Apple is closing a loophole that allowed app developers to access users’ potentially sensitive and private data. With the launch of iOS 13, apps that request access to users’ Contacts will no longer be able to read the data in the “Notes” field of those address book entries.
For years, security professionals have warned people not to store private information in their phone’s Address Book because it’s not protected or encrypted in any way. And that makes it vulnerable.
Yet, people continued to use their Address Book as a makeshift password manager. Or they would enter in a variety of other private information into the Notes field in Contacts.
Perhaps they’d note their ATM pin code, the door code for their home, a vault code, a social security number, credit card information, and more. They may also have written down private notes about a person that they wouldn’t want shared.
However, when an iOS app asked for access to a user’s Contacts, it would receive all this data from the Notes field, in addition to the name, address, email and phone number stored.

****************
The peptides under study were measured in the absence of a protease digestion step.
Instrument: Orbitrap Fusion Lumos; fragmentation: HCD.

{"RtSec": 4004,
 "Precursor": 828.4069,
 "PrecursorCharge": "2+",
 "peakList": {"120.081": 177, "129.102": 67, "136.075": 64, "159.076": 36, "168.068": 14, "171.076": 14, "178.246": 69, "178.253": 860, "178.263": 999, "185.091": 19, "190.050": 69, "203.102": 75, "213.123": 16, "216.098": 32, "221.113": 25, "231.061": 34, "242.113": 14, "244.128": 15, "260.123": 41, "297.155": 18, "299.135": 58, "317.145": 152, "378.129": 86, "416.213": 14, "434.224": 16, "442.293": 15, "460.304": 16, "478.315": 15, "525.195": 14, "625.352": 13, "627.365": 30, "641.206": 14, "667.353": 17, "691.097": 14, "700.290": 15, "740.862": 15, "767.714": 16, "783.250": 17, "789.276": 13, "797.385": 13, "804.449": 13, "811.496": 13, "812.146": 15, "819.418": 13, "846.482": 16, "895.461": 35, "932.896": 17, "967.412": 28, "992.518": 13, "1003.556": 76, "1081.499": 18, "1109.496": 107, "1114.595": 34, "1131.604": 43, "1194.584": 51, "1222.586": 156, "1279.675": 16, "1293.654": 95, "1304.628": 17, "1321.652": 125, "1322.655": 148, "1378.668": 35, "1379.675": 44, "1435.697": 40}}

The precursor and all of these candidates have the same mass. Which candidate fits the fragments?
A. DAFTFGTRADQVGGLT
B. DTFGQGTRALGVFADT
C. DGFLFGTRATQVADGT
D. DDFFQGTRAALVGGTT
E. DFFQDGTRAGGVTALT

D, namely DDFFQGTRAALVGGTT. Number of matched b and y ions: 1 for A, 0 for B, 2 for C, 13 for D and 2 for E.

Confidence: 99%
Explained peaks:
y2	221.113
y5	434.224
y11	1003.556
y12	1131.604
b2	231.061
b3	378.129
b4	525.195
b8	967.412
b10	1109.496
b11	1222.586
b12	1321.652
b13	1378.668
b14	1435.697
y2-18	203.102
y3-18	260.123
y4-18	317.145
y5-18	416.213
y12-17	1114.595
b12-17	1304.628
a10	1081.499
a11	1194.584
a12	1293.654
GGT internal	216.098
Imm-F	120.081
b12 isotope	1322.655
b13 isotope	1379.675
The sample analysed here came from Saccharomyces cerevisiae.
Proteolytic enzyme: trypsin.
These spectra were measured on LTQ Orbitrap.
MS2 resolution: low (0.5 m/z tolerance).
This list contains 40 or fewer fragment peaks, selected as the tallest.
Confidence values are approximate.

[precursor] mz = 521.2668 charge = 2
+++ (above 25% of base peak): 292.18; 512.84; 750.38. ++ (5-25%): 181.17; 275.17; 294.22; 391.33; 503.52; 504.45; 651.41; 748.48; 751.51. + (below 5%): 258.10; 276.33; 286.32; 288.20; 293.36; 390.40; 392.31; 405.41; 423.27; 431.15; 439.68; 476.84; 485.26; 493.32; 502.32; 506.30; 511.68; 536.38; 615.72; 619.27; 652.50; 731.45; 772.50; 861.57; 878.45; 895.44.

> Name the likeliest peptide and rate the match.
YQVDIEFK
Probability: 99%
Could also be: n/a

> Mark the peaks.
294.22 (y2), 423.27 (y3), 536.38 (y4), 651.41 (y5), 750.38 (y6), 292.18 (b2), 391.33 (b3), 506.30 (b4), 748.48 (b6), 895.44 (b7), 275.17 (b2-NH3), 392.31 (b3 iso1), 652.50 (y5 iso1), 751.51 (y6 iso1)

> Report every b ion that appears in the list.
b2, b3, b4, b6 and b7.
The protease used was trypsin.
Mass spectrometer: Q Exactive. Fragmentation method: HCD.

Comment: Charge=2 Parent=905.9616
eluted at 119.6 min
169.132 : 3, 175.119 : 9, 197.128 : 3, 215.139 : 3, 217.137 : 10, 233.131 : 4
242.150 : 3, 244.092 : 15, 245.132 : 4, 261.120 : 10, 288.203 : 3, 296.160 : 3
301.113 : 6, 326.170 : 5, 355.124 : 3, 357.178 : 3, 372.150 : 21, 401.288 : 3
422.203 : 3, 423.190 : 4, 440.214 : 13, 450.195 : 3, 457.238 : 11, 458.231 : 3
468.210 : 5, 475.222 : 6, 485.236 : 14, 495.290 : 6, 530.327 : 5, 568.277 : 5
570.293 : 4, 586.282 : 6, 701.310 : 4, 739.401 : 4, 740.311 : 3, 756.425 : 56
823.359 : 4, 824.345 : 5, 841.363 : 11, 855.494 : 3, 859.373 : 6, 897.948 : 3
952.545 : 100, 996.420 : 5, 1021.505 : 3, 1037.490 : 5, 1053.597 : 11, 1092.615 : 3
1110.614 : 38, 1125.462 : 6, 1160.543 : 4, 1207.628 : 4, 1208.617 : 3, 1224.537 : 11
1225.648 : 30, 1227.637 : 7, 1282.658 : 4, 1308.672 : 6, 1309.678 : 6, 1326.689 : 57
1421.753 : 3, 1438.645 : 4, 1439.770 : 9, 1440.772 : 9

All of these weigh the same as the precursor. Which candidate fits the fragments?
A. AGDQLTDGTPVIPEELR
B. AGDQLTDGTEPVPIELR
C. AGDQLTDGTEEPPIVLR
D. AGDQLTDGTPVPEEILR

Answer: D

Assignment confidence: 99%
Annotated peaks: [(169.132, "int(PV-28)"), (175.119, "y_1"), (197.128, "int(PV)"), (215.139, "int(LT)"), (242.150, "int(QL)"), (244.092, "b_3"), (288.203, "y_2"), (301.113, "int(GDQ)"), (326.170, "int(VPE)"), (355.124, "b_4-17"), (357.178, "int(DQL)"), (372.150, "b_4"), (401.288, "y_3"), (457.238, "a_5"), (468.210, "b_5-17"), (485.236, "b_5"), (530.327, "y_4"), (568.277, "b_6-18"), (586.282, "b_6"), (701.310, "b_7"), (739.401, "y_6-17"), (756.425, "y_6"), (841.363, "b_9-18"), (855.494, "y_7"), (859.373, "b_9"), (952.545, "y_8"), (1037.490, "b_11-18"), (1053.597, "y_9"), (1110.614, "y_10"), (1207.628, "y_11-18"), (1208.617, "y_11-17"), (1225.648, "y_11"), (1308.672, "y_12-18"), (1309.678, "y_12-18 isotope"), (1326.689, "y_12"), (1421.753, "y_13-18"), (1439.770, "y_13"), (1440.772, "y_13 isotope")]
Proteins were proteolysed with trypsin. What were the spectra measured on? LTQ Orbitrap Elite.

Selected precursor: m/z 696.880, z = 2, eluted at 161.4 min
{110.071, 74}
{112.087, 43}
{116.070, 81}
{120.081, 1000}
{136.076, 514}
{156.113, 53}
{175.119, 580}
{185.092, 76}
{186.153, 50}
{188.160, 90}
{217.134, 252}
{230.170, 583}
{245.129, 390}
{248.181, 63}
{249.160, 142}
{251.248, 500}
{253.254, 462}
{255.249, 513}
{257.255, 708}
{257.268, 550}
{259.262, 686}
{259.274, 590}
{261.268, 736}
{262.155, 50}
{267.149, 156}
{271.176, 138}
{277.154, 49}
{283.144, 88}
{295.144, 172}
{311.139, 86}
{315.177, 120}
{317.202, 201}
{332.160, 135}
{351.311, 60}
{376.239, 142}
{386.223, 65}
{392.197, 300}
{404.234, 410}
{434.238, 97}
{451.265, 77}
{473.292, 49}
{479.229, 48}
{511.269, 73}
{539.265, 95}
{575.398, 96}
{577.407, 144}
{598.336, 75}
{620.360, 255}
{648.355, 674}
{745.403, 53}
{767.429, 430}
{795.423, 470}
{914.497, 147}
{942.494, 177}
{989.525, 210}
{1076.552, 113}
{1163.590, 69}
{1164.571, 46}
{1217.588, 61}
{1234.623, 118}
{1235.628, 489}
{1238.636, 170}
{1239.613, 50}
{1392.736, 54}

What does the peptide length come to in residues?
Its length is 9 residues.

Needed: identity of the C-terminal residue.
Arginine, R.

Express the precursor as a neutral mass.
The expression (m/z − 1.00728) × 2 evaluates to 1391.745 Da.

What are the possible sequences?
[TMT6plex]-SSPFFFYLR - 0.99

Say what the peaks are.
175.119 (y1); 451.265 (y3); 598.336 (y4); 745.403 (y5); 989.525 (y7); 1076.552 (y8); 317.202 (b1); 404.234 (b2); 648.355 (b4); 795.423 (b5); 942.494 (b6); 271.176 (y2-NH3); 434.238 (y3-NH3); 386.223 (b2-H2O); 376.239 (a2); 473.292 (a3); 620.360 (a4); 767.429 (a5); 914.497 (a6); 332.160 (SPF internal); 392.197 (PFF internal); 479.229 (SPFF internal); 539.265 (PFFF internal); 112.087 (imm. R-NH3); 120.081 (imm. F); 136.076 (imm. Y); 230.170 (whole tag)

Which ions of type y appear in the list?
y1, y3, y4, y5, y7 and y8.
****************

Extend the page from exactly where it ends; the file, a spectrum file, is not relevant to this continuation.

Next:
At Apple’s Worldwide Developer Conference this week, the company announced that would no longer be the case.
The Notes field, Apple said, could include potentially sensitive details like sneaky comments about the boss. In reality, many users’ Notes field may have contained much worse than that.
The company explained that most apps have no need to request this private Notes data, so this change won’t impact them. However, if an app developer does believe it has a valid reason for accessing the Notes field, they’ll be able to file a request for an exception.
Most users probably didn’t think too much about this problem. After all, those who were smart enough not to use their Address Book for sensitive information won’t care about this change because it doesn’t impact them.
And those who didn’t know any better now have Apple stepping in on their behalf to make sure their private data stays private.